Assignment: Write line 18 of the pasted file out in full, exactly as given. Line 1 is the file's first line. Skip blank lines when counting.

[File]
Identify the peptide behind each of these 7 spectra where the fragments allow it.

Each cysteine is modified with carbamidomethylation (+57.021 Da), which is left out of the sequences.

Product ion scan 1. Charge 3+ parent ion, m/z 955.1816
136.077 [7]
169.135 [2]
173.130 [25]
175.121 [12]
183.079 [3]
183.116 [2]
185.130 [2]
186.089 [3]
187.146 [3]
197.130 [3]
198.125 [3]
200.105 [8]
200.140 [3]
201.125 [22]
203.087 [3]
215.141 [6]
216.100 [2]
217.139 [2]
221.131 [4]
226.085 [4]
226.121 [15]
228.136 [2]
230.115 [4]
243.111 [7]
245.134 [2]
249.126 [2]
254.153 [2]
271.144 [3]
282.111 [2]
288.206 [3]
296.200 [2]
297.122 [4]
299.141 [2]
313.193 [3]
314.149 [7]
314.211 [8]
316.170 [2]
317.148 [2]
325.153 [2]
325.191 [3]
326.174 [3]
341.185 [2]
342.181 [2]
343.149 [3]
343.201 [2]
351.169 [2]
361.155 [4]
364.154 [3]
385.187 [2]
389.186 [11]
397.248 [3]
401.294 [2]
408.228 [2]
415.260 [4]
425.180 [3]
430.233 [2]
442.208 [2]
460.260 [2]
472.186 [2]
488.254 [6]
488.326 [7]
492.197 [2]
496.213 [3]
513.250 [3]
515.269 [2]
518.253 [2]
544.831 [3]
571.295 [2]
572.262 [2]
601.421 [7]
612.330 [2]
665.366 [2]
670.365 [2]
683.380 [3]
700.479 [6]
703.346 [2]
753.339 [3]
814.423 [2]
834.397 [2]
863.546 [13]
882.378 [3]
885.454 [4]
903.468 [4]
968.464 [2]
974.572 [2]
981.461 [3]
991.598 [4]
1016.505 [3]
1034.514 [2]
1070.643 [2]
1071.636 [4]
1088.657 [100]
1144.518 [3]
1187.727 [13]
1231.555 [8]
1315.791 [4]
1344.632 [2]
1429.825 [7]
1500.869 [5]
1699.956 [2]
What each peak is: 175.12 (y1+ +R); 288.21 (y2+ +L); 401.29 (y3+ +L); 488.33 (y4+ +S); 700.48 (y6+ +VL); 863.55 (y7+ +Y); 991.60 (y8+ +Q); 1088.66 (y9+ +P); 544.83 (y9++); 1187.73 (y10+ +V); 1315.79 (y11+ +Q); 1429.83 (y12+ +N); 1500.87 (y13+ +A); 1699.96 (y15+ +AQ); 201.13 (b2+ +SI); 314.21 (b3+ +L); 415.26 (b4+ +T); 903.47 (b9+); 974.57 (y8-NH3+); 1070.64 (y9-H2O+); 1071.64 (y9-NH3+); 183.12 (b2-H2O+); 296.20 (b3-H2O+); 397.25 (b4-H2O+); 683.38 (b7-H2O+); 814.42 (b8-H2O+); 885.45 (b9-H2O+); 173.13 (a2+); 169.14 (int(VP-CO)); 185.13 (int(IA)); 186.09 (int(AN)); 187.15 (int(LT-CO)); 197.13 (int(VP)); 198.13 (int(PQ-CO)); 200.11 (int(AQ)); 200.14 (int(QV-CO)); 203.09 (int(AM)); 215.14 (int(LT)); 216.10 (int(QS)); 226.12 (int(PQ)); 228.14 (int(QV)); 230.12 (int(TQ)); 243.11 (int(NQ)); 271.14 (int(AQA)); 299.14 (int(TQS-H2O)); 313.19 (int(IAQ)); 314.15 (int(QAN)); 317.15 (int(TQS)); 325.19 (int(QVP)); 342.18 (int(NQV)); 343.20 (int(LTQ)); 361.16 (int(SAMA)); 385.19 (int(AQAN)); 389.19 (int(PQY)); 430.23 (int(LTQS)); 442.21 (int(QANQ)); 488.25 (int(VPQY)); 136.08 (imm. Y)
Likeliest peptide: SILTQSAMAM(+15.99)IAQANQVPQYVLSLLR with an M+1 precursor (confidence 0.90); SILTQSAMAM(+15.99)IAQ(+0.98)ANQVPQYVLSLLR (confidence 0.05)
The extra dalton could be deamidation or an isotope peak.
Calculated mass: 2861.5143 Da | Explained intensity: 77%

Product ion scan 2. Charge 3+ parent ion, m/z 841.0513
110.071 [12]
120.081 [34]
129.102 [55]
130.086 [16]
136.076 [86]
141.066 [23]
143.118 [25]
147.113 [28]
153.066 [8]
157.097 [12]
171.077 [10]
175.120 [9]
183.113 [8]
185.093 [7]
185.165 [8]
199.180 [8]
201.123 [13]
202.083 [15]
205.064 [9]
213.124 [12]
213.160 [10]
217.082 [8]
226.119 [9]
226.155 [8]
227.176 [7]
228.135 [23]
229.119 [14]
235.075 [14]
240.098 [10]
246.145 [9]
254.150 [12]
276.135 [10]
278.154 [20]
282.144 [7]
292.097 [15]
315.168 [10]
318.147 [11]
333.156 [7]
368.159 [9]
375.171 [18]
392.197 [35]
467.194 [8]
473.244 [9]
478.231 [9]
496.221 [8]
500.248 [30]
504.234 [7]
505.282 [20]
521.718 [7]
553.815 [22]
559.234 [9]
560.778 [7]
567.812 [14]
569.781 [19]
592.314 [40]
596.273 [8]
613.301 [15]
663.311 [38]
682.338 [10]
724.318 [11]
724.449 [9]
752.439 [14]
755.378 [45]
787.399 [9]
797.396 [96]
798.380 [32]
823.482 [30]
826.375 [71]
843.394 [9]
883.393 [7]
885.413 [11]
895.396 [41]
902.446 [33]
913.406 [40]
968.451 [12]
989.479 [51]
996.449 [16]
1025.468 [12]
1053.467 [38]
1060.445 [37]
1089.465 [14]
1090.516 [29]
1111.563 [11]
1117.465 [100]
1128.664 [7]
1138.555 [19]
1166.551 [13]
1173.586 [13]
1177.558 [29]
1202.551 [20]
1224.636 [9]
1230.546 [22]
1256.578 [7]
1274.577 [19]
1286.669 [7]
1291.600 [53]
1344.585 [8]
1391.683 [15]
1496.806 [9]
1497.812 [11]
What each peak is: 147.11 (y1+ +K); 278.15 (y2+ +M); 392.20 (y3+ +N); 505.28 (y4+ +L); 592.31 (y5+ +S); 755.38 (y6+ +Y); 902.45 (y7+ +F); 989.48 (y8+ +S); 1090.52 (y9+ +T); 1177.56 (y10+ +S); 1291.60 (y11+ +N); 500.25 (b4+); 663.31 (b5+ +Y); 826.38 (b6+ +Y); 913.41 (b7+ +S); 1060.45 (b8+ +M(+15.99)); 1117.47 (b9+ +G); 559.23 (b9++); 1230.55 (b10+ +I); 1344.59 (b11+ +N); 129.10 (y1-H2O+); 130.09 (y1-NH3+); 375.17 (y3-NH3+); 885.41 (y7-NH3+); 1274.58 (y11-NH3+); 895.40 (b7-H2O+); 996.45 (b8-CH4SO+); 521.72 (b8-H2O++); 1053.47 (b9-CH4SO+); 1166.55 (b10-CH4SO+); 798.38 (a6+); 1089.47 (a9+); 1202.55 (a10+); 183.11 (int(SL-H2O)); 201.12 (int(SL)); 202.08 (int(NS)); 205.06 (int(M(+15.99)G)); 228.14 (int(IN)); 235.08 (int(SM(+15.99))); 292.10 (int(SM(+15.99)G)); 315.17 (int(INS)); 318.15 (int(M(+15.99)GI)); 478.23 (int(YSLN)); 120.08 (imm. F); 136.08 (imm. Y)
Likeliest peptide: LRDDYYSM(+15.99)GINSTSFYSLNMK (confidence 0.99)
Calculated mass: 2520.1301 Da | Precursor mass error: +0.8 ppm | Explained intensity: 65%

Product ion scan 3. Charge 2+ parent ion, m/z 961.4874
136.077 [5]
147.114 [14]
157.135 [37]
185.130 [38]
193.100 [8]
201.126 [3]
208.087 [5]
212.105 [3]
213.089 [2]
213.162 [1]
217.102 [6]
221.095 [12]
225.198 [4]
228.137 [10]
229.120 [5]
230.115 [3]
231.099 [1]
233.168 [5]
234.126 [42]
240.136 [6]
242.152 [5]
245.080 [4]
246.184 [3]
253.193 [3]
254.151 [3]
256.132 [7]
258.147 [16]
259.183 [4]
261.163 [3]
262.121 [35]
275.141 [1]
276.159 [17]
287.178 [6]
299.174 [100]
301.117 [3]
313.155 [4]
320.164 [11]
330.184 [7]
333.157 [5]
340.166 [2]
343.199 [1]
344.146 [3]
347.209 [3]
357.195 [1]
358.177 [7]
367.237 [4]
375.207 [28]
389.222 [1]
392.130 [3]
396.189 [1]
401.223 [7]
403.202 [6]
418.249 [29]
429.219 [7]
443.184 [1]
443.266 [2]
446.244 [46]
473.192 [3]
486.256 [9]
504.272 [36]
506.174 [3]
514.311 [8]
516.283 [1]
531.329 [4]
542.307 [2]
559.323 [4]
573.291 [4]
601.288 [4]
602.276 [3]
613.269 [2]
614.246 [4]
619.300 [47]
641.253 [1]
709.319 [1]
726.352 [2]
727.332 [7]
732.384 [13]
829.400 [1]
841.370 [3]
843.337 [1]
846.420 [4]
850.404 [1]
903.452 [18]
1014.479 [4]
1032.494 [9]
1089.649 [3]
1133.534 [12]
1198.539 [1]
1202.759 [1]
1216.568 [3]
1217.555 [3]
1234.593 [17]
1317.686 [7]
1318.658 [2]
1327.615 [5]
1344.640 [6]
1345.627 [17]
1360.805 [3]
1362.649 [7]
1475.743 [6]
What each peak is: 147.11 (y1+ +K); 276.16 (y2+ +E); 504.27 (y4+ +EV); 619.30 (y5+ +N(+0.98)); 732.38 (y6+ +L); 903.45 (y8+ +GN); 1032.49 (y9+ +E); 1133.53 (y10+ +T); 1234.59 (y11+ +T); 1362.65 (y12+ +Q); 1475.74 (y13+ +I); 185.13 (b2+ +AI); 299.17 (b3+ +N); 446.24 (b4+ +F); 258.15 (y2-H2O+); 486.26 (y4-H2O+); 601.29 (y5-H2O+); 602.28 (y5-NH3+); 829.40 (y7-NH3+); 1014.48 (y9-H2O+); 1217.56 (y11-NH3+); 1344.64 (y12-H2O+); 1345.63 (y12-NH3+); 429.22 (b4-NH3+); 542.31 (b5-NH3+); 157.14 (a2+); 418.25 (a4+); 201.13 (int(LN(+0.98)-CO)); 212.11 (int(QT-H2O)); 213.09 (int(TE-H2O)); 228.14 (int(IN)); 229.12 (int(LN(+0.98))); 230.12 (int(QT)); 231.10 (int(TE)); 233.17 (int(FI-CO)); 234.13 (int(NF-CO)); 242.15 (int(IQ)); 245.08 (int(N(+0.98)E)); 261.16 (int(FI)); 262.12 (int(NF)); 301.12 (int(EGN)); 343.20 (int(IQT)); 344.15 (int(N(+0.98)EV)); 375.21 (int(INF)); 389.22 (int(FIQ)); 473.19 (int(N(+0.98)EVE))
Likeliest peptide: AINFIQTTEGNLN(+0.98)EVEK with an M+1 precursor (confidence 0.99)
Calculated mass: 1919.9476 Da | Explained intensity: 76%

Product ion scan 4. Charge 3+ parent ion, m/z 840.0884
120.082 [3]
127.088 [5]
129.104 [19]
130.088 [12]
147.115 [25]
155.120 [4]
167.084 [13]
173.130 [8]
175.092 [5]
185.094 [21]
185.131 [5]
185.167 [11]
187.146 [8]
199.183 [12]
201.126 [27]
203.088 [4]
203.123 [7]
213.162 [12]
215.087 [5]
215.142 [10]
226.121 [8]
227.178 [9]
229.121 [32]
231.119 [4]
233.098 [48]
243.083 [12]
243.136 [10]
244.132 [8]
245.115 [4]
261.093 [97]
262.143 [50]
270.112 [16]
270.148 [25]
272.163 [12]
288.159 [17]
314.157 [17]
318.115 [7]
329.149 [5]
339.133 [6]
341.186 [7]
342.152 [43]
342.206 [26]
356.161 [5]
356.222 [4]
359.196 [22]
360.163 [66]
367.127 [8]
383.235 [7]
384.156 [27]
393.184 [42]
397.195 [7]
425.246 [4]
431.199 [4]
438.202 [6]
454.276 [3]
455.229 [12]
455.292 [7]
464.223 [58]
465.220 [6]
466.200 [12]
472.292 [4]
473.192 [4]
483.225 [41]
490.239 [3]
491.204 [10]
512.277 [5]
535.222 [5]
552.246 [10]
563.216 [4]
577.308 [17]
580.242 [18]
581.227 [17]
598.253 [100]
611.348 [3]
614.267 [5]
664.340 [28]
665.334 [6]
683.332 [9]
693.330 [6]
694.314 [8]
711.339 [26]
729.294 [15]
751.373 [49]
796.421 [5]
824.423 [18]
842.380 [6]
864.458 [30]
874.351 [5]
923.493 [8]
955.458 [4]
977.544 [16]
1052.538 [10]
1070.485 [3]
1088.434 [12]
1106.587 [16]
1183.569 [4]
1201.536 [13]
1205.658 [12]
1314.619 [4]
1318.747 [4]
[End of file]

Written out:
203.087 [3]